For the above reasons, I had a low threshold for using an acellular nerve allograft in acute traumas when I was first presented with the opportunity. Early clinical data had shown excellent recovery in digital nerves (Karabekmez, F., Duyman, A., Moran, S. HAND 2009 Sep;4(3):245-9) and there were no good alternatives to be used in an acute setting. With the volume of hand trauma at the Buncke Clinic, our center eventually became the lead site for the RANGER study, a retrospective registry study evaluating outcomes data in patients from, at this time, 18 centers around the country. The RANGER study has resulted in numerous publications and nerve allografts have been shown to achieve meaningful recovery in over 80% of patients across all gap and nerve function cohorts (Cho et al. J Hand Surg Am. 2012 Nov;37(11):2340-9). The RANGER study is not without its weaknesses however. It is purely a retrospective registry study with no control arm, and comparisons can only be made to data from existing historical controls from other studies using nerve conduits and autograft.

Despite our excellent early clinical results with the acellular nerve allograft, many questions remain. While regeneration in mixed and motor nerves have demonstrated equivalent outcomes to those of historical autograft controls, these cases represent smaller cohorts compared to that of sensory nerves. Furthermore, pre-clinical studies have demonstrated the importance of cellular elements in motor nerve regeneration. The fact that allografts have been cleared of all cellular elements in the decellularization process represents a potential disadvantage. And while animal studies have shown that native Schwann cell migration into an allograft occurs rapidly across a critical gap, there is no data for the length at which Schwann cell migration begins to taper off in humans.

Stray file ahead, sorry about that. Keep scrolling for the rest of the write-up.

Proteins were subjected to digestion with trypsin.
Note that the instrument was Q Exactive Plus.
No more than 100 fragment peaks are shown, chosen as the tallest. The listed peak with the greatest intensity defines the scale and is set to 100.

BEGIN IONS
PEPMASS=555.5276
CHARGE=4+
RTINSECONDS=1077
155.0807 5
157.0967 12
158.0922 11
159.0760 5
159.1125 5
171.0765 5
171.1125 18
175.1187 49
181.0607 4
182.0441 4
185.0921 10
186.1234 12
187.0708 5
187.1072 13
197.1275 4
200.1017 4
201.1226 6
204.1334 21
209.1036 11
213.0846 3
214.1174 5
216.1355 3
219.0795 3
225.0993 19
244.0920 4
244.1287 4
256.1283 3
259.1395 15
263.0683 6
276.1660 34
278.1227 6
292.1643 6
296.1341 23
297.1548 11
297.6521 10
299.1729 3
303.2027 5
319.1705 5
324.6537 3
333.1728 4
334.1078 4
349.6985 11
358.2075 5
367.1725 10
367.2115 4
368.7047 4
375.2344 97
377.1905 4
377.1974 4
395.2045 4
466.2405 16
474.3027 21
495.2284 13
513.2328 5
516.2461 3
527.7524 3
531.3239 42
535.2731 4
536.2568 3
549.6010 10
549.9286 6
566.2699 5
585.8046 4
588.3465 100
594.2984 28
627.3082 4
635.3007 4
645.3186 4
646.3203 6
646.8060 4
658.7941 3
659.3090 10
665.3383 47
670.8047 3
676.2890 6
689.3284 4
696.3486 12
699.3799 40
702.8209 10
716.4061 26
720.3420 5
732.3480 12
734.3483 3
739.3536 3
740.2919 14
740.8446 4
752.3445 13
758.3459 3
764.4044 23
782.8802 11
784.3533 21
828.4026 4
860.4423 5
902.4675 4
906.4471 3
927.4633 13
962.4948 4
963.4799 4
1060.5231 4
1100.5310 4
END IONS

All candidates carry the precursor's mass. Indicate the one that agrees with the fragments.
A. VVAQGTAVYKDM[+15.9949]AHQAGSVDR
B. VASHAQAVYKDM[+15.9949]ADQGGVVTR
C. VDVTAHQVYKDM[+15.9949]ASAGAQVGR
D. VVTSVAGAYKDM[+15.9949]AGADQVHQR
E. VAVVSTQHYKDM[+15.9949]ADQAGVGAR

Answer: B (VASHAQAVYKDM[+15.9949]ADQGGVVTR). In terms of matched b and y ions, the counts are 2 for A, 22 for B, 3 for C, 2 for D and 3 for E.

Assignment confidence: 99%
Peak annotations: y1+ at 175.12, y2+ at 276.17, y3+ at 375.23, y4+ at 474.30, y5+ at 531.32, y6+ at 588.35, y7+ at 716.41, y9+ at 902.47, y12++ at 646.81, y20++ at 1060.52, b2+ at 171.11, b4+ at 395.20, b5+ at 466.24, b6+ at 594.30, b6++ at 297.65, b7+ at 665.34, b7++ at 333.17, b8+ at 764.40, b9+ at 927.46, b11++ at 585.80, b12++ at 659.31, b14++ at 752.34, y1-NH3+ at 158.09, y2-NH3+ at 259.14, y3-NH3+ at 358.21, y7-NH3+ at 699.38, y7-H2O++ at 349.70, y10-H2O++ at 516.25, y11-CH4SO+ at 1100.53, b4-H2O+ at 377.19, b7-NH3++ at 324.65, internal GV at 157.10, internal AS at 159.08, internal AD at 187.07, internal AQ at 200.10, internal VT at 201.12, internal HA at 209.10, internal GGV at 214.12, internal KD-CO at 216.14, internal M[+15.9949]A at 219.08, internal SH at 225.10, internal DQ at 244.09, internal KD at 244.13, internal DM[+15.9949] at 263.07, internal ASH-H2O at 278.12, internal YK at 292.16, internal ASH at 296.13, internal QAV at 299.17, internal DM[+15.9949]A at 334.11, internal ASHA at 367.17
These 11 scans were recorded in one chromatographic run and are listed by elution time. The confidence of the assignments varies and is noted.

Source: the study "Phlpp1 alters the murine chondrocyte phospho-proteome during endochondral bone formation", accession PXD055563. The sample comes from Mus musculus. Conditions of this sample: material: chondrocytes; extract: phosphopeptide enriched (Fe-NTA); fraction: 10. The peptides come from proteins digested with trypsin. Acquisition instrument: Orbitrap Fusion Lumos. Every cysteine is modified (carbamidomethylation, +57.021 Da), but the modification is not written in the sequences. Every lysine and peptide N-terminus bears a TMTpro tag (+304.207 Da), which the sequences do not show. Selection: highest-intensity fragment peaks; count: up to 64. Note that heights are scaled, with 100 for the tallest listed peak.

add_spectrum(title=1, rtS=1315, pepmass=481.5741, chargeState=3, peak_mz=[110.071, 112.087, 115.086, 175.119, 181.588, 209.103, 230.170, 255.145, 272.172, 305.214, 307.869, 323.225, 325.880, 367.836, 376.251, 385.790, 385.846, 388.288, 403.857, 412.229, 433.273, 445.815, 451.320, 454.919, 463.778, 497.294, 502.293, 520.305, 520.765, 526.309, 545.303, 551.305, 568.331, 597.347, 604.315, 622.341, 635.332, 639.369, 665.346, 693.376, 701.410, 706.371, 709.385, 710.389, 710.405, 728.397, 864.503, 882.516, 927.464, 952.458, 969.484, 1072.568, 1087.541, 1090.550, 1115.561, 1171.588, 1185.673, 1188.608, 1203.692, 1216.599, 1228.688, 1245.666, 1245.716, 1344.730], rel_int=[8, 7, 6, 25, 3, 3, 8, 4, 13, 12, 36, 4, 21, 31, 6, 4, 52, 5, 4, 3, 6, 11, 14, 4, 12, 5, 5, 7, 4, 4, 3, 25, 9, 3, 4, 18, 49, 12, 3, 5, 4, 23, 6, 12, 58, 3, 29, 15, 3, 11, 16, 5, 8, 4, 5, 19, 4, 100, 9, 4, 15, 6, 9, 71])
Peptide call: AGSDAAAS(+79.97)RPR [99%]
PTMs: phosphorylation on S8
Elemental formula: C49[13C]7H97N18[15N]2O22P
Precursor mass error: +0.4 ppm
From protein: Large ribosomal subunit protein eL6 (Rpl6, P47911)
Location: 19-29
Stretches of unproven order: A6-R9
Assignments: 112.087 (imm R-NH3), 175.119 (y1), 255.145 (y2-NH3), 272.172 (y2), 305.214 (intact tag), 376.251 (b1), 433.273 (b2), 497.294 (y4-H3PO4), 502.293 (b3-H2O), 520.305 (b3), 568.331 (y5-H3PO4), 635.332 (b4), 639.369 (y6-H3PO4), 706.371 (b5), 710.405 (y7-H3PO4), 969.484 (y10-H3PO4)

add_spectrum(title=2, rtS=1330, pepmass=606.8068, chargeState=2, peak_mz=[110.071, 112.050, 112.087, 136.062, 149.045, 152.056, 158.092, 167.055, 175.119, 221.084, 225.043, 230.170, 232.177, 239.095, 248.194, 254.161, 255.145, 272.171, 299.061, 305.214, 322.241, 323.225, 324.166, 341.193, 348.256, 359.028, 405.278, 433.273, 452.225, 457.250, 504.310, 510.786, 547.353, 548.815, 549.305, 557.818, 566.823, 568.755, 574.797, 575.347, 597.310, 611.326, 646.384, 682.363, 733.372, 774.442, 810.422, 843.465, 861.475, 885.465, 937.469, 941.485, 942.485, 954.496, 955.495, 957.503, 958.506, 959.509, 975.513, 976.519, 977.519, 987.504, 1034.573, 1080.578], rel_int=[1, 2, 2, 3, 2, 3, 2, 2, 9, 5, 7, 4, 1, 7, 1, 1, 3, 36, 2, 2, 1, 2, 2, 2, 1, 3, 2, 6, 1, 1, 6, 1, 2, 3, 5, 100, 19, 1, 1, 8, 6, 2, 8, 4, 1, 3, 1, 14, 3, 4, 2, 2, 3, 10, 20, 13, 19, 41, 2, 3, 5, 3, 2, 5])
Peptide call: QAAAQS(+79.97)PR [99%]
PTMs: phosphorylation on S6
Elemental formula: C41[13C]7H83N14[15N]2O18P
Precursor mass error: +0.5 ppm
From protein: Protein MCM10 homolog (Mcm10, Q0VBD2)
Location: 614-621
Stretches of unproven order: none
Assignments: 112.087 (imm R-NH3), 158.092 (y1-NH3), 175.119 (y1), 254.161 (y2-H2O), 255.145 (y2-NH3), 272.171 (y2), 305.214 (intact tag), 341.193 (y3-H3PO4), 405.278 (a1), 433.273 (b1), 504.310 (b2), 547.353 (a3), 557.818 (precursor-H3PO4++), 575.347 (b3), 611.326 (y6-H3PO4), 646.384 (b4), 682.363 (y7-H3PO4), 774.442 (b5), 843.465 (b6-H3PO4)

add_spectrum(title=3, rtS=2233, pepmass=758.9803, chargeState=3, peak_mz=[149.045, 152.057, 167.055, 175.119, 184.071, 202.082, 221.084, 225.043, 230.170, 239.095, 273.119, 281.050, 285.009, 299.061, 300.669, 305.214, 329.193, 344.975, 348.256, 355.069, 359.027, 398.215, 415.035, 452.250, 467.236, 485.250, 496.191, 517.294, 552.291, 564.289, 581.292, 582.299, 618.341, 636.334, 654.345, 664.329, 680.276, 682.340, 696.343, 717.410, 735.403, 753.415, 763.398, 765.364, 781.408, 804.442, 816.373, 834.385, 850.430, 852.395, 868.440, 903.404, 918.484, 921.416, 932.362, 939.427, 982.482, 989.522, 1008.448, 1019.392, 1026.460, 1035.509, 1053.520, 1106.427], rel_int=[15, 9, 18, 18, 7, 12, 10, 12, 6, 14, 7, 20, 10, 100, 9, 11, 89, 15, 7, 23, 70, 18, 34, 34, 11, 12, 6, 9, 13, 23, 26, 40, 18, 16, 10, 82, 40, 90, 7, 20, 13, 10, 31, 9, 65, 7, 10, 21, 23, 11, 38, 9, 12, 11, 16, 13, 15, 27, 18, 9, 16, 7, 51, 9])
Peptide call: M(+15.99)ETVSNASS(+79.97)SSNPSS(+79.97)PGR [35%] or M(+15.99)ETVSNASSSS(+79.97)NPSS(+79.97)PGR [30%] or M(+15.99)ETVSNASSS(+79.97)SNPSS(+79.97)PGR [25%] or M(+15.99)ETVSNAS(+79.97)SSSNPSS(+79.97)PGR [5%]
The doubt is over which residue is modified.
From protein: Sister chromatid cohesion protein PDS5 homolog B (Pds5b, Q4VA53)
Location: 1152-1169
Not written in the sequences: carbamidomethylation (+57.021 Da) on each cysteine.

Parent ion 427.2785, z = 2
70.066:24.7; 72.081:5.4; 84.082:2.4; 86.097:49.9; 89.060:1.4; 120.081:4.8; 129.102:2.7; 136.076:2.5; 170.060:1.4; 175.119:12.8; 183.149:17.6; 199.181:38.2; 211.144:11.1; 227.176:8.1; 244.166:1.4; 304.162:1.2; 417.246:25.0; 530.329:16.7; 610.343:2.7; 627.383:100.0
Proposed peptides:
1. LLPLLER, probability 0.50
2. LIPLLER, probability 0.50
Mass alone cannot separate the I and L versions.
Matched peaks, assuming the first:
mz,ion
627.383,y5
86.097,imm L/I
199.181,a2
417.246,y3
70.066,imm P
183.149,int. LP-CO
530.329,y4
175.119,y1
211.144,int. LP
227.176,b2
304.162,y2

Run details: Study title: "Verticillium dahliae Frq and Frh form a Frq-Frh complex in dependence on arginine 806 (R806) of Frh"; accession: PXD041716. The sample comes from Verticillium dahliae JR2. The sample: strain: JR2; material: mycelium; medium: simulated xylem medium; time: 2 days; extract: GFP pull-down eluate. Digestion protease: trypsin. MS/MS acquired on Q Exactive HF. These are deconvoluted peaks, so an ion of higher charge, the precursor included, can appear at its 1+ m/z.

However, while cellular elements have been cleared out from acellular nerve allografts, so have inhibitors of nerve regeneration, such as chondroitin sulfate proteoglycans (CSPGs). The absence of this inhibitor could potentially provide a counterweight to the theoretical disadvantage of absent cellular elements. Also, cable grafting a large mixed nerve (current modality with autografts) introduces copious amounts of collagen and connective tissue into the coaptation site. This could theoretically fail to provide an equivalent number of microtubules when compared to the native nerve (e.g. isograft). Since allografts are available in as large as 5mm in diameter, there is also a potential advantage in using one large similarly-sized graft as opposed to multiple cables, thereby maximizing the number of microtubules available for regeneration.